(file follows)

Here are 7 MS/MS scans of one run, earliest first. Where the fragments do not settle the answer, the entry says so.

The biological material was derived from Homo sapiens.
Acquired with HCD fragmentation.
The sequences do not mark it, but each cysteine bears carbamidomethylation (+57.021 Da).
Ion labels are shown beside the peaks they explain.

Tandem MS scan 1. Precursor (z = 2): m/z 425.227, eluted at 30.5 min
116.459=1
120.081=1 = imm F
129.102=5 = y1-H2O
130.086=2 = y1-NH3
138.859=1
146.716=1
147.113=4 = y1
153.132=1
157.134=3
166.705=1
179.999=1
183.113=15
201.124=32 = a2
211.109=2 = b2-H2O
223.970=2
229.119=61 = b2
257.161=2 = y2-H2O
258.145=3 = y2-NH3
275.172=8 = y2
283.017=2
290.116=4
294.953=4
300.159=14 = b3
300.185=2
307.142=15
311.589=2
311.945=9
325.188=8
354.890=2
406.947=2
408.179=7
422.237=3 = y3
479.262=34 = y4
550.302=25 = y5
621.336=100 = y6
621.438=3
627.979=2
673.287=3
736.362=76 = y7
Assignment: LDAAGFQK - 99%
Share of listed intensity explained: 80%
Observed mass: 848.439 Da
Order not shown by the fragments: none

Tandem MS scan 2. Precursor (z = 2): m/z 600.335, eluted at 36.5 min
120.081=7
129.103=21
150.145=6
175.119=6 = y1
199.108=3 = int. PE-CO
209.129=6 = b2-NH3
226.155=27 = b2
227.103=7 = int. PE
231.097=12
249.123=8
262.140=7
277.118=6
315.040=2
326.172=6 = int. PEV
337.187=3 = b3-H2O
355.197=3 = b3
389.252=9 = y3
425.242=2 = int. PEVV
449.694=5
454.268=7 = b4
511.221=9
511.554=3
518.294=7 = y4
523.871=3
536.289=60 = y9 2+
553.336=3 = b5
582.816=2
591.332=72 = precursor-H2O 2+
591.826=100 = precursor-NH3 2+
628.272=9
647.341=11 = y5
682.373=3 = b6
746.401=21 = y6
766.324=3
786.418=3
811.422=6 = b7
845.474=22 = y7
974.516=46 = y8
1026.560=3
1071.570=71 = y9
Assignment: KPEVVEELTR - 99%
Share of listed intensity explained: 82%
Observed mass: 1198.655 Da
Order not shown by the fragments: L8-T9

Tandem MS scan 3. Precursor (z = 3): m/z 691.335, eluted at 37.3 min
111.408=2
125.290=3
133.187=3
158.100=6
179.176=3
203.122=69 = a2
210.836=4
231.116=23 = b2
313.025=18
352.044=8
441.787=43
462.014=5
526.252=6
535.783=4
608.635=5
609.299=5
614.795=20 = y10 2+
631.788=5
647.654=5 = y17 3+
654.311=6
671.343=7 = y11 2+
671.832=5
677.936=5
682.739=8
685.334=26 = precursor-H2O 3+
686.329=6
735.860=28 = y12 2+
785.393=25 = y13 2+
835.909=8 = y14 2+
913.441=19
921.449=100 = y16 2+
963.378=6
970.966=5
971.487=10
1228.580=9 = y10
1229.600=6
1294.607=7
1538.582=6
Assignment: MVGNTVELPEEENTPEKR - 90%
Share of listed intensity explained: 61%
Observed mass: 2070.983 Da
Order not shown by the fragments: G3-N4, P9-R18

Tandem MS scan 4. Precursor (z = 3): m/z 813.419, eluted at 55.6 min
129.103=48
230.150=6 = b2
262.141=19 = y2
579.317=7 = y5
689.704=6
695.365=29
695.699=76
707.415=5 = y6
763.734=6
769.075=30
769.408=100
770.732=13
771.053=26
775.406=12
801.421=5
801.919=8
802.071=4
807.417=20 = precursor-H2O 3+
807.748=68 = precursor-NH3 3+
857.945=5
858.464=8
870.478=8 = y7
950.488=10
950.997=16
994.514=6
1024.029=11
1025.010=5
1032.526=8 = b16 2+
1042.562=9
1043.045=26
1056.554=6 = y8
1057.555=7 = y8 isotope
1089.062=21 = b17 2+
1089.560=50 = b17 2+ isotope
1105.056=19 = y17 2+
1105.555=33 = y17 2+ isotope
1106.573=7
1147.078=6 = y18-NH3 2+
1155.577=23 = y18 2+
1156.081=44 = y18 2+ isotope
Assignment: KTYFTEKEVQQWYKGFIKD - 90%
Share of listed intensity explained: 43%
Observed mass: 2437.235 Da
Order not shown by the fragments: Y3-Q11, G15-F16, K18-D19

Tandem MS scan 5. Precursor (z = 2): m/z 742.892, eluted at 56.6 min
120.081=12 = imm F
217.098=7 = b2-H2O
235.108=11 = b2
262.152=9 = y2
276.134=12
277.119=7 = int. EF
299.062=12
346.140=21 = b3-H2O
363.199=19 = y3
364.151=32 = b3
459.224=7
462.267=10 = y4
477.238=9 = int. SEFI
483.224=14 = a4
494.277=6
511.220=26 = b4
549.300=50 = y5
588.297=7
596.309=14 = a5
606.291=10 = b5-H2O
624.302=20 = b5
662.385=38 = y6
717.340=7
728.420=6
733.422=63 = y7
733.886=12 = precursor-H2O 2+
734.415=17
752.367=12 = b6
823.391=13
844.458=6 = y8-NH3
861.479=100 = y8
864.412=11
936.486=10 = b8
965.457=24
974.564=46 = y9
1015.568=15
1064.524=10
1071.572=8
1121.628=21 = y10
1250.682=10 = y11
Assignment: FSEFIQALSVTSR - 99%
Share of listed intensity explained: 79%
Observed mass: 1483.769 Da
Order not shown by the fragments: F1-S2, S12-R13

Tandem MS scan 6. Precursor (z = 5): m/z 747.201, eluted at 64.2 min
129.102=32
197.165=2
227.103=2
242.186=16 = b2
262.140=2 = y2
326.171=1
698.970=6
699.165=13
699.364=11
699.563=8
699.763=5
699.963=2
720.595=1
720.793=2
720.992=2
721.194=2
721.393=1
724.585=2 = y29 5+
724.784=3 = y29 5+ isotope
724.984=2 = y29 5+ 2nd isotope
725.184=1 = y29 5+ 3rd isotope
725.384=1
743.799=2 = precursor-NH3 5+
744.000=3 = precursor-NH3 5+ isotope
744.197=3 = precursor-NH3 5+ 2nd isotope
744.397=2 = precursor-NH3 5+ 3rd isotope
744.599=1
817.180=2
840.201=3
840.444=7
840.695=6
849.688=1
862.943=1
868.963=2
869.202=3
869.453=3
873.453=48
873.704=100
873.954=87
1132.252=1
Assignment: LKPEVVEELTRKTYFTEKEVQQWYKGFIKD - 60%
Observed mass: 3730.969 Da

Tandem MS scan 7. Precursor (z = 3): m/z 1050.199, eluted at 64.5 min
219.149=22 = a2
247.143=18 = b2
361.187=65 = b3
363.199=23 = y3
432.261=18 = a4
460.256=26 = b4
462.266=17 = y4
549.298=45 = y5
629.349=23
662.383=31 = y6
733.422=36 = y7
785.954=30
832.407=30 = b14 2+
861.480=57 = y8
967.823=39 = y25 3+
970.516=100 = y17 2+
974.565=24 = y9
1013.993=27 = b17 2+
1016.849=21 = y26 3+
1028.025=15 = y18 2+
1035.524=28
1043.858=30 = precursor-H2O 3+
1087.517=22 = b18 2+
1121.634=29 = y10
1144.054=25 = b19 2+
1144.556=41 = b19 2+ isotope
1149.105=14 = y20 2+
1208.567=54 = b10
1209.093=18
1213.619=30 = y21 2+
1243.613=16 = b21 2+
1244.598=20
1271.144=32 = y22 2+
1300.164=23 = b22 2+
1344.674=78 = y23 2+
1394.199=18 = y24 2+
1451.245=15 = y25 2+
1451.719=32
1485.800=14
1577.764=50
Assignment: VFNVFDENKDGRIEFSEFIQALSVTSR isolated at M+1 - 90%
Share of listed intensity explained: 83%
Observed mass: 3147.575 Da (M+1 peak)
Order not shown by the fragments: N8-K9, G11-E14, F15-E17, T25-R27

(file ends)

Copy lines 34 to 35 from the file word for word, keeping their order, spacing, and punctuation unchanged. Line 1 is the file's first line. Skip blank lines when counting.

325.188=8
354.890=2